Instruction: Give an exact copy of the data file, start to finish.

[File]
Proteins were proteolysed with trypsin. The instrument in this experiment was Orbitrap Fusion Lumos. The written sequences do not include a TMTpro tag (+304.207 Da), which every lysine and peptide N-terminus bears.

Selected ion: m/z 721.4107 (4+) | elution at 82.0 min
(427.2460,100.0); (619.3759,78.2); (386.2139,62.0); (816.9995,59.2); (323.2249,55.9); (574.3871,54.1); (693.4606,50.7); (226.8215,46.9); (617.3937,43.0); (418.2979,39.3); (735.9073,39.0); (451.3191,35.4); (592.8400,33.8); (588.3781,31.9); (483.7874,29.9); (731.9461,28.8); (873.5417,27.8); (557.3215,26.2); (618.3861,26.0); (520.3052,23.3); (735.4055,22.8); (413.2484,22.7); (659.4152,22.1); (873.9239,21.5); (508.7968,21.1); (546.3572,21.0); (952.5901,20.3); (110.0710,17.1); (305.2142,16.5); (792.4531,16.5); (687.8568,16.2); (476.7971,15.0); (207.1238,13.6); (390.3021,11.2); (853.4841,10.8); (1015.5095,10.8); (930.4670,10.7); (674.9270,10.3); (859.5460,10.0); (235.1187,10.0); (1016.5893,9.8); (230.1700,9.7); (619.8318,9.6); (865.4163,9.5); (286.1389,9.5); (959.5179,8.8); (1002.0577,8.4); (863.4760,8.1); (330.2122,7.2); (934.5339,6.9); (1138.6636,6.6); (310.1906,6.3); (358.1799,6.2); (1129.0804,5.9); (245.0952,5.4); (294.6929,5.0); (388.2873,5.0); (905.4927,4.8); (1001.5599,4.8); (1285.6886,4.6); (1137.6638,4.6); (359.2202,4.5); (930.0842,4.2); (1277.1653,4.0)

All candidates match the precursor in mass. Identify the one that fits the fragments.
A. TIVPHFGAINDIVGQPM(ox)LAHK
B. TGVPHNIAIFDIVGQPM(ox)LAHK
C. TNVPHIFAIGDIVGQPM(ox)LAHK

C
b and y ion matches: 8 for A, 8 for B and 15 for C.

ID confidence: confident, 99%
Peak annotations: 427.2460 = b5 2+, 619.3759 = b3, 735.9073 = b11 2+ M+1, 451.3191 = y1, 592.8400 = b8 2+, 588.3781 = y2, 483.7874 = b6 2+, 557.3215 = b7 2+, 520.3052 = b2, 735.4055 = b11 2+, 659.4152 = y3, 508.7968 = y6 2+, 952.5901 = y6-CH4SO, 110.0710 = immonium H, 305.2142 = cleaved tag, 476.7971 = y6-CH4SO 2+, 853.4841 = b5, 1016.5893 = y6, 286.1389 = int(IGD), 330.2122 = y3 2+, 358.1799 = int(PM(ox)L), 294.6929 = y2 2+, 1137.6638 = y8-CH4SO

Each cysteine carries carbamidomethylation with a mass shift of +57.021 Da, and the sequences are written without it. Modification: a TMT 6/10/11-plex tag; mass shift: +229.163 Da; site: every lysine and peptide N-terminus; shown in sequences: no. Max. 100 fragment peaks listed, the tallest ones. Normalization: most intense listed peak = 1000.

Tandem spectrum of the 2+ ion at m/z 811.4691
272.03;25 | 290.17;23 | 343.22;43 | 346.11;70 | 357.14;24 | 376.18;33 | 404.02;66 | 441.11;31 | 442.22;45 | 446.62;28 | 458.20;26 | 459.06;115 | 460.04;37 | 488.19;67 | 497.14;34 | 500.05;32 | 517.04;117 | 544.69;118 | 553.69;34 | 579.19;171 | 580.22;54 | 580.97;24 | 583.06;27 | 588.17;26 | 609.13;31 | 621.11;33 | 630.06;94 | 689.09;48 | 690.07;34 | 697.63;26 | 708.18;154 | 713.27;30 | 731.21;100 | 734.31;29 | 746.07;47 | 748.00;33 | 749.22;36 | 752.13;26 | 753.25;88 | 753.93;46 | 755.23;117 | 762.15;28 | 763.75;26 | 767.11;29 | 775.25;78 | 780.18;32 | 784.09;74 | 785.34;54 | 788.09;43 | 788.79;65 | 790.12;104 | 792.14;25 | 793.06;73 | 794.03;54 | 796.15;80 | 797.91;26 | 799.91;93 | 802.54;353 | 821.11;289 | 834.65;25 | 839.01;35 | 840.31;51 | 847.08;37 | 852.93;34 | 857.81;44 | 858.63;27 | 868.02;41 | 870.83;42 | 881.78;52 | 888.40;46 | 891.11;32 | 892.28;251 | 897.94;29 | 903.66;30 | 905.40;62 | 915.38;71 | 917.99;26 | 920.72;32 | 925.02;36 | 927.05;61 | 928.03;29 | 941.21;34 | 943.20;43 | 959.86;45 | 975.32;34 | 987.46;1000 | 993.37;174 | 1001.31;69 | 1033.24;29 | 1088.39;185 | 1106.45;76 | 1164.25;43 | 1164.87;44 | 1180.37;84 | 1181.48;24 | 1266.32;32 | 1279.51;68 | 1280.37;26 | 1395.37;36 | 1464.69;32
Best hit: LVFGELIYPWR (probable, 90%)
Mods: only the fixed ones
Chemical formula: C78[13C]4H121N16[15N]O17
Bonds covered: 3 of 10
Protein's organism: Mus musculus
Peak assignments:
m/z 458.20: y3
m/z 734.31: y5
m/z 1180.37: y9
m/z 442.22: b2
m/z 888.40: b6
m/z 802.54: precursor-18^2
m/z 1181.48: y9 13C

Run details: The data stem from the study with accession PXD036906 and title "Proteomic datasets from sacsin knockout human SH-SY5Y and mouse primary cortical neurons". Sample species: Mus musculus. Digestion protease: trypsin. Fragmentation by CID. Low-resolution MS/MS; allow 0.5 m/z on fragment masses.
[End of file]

Proteins were proteolysed with trypsin. The instrument in this experiment was Orbitrap Fusion Lumos. The written sequences do not include a TMTpro tag (+304.207 Da), which every lysine and peptide N-terminus bears.

Selected ion: m/z 721.4107 (4+) | elution at 82.0 min
(427.2460,100.0); (619.3759,78.2); (386.2139,62.0); (816.9995,59.2); (323.2249,55.9); (574.3871,54.1); (693.4606,50.7); (226.8215,46.9); (617.3937,43.0); (418.2979,39.3); (735.9073,39.0); (451.3191,35.4); (592.8400,33.8); (588.3781,31.9); (483.7874,29.9); (731.9461,28.8); (873.5417,27.8); (557.3215,26.2); (618.3861,26.0); (520.3052,23.3); (735.4055,22.8); (413.2484,22.7); (659.4152,22.1); (873.9239,21.5); (508.7968,21.1); (546.3572,21.0); (952.5901,20.3); (110.0710,17.1); (305.2142,16.5); (792.4531,16.5); (687.8568,16.2); (476.7971,15.0); (207.1238,13.6); (390.3021,11.2); (853.4841,10.8); (1015.5095,10.8); (930.4670,10.7); (674.9270,10.3); (859.5460,10.0); (235.1187,10.0); (1016.5893,9.8); (230.1700,9.7); (619.8318,9.6); (865.4163,9.5); (286.1389,9.5); (959.5179,8.8); (1002.0577,8.4); (863.4760,8.1); (330.2122,7.2); (934.5339,6.9); (1138.6636,6.6); (310.1906,6.3); (358.1799,6.2); (1129.0804,5.9); (245.0952,5.4); (294.6929,5.0); (388.2873,5.0); (905.4927,4.8); (1001.5599,4.8); (1285.6886,4.6); (1137.6638,4.6); (359.2202,4.5); (930.0842,4.2); (1277.1653,4.0)

All candidates match the precursor in mass. Identify the one that fits the fragments.
A. TIVPHFGAINDIVGQPM(ox)LAHK
B. TGVPHNIAIFDIVGQPM(ox)LAHK
C. TNVPHIFAIGDIVGQPM(ox)LAHK

C
b and y ion matches: 8 for A, 8 for B and 15 for C.

ID confidence: confident, 99%
Peak annotations: 427.2460 = b5 2+, 619.3759 = b3, 735.9073 = b11 2+ M+1, 451.3191 = y1, 592.8400 = b8 2+, 588.3781 = y2, 483.7874 = b6 2+, 557.3215 = b7 2+, 520.3052 = b2, 735.4055 = b11 2+, 659.4152 = y3, 508.7968 = y6 2+, 952.5901 = y6-CH4SO, 110.0710 = immonium H, 305.2142 = cleaved tag, 476.7971 = y6-CH4SO 2+, 853.4841 = b5, 1016.5893 = y6, 286.1389 = int(IGD), 330.2122 = y3 2+, 358.1799 = int(PM(ox)L), 294.6929 = y2 2+, 1137.6638 = y8-CH4SO

Each cysteine carries carbamidomethylation with a mass shift of +57.021 Da, and the sequences are written without it. Modification: a TMT 6/10/11-plex tag; mass shift: +229.163 Da; site: every lysine and peptide N-terminus; shown in sequences: no. Max. 100 fragment peaks listed, the tallest ones. Normalization: most intense listed peak = 1000.

Tandem spectrum of the 2+ ion at m/z 811.4691
272.03;25 | 290.17;23 | 343.22;43 | 346.11;70 | 357.14;24 | 376.18;33 | 404.02;66 | 441.11;31 | 442.22;45 | 446.62;28 | 458.20;26 | 459.06;115 | 460.04;37 | 488.19;67 | 497.14;34 | 500.05;32 | 517.04;117 | 544.69;118 | 553.69;34 | 579.19;171 | 580.22;54 | 580.97;24 | 583.06;27 | 588.17;26 | 609.13;31 | 621.11;33 | 630.06;94 | 689.09;48 | 690.07;34 | 697.63;26 | 708.18;154 | 713.27;30 | 731.21;100 | 734.31;29 | 746.07;47 | 748.00;33 | 749.22;36 | 752.13;26 | 753.25;88 | 753.93;46 | 755.23;117 | 762.15;28 | 763.75;26 | 767.11;29 | 775.25;78 | 780.18;32 | 784.09;74 | 785.34;54 | 788.09;43 | 788.79;65 | 790.12;104 | 792.14;25 | 793.06;73 | 794.03;54 | 796.15;80 | 797.91;26 | 799.91;93 | 802.54;353 | 821.11;289 | 834.65;25 | 839.01;35 | 840.31;51 | 847.08;37 | 852.93;34 | 857.81;44 | 858.63;27 | 868.02;41 | 870.83;42 | 881.78;52 | 888.40;46 | 891.11;32 | 892.28;251 | 897.94;29 | 903.66;30 | 905.40;62 | 915.38;71 | 917.99;26 | 920.72;32 | 925.02;36 | 927.05;61 | 928.03;29 | 941.21;34 | 943.20;43 | 959.86;45 | 975.32;34 | 987.46;1000 | 993.37;174 | 1001.31;69 | 1033.24;29 | 1088.39;185 | 1106.45;76 | 1164.25;43 | 1164.87;44 | 1180.37;84 | 1181.48;24 | 1266.32;32 | 1279.51;68 | 1280.37;26 | 1395.37;36 | 1464.69;32
Best hit: LVFGELIYPWR (probable, 90%)
Mods: only the fixed ones
Chemical formula: C78[13C]4H121N16[15N]O17
Bonds covered: 3 of 10
Protein's organism: Mus musculus
Peak assignments:
m/z 458.20: y3
m/z 734.31: y5
m/z 1180.37: y9
m/z 442.22: b2
m/z 888.40: b6
m/z 802.54: precursor-18^2
m/z 1181.48: y9 13C

Run details: The data stem from the study with accession PXD036906 and title "Proteomic datasets from sacsin knockout human SH-SY5Y and mouse primary cortical neurons". Sample species: Mus musculus. Digestion protease: trypsin. Fragmentation by CID. Low-resolution MS/MS; allow 0.5 m/z on fragment masses.